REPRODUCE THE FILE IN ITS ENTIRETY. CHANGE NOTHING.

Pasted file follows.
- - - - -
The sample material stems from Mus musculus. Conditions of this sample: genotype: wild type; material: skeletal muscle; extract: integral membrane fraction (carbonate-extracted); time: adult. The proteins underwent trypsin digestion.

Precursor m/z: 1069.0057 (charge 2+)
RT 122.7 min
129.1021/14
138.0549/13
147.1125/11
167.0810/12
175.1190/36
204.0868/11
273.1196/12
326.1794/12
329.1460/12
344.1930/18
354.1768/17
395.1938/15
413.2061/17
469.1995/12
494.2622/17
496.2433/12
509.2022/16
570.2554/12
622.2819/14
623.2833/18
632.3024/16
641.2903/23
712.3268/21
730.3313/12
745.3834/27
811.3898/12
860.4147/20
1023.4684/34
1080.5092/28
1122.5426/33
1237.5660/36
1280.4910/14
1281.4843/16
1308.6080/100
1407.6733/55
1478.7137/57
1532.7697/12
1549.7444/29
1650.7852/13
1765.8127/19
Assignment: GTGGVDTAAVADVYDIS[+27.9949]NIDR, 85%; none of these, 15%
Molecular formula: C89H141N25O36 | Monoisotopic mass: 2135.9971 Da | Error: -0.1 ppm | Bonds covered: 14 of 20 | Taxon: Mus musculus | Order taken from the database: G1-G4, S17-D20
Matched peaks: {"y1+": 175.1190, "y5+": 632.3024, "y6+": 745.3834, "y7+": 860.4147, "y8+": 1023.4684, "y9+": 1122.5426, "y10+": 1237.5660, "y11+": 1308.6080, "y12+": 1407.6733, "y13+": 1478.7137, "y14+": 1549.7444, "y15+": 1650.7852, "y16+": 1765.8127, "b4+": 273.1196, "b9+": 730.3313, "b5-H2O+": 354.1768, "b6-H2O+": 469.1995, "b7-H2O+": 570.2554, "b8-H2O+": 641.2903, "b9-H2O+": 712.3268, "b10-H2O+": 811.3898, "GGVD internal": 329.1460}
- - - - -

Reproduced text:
The sample material stems from Mus musculus. Conditions of this sample: genotype: wild type; material: skeletal muscle; extract: integral membrane fraction (carbonate-extracted); time: adult. The proteins underwent trypsin digestion.

Precursor m/z: 1069.0057 (charge 2+)
RT 122.7 min
129.1021/14
138.0549/13
147.1125/11
167.0810/12
175.1190/36
204.0868/11
273.1196/12
326.1794/12
329.1460/12
344.1930/18
354.1768/17
395.1938/15
413.2061/17
469.1995/12
494.2622/17
496.2433/12
509.2022/16
570.2554/12
622.2819/14
623.2833/18
632.3024/16
641.2903/23
712.3268/21
730.3313/12
745.3834/27
811.3898/12
860.4147/20
1023.4684/34
1080.5092/28
1122.5426/33
1237.5660/36
1280.4910/14
1281.4843/16
1308.6080/100
1407.6733/55
1478.7137/57
1532.7697/12
1549.7444/29
1650.7852/13
1765.8127/19
Assignment: GTGGVDTAAVADVYDIS[+27.9949]NIDR, 85%; none of these, 15%
Molecular formula: C89H141N25O36 | Monoisotopic mass: 2135.9971 Da | Error: -0.1 ppm | Bonds covered: 14 of 20 | Taxon: Mus musculus | Order taken from the database: G1-G4, S17-D20
Matched peaks: {"y1+": 175.1190, "y5+": 632.3024, "y6+": 745.3834, "y7+": 860.4147, "y8+": 1023.4684, "y9+": 1122.5426, "y10+": 1237.5660, "y11+": 1308.6080, "y12+": 1407.6733, "y13+": 1478.7137, "y14+": 1549.7444, "y15+": 1650.7852, "y16+": 1765.8127, "b4+": 273.1196, "b9+": 730.3313, "b5-H2O+": 354.1768, "b6-H2O+": 469.1995, "b7-H2O+": 570.2554, "b8-H2O+": 641.2903, "b9-H2O+": 712.3268, "b10-H2O+": 811.3898, "GGVD internal": 329.1460}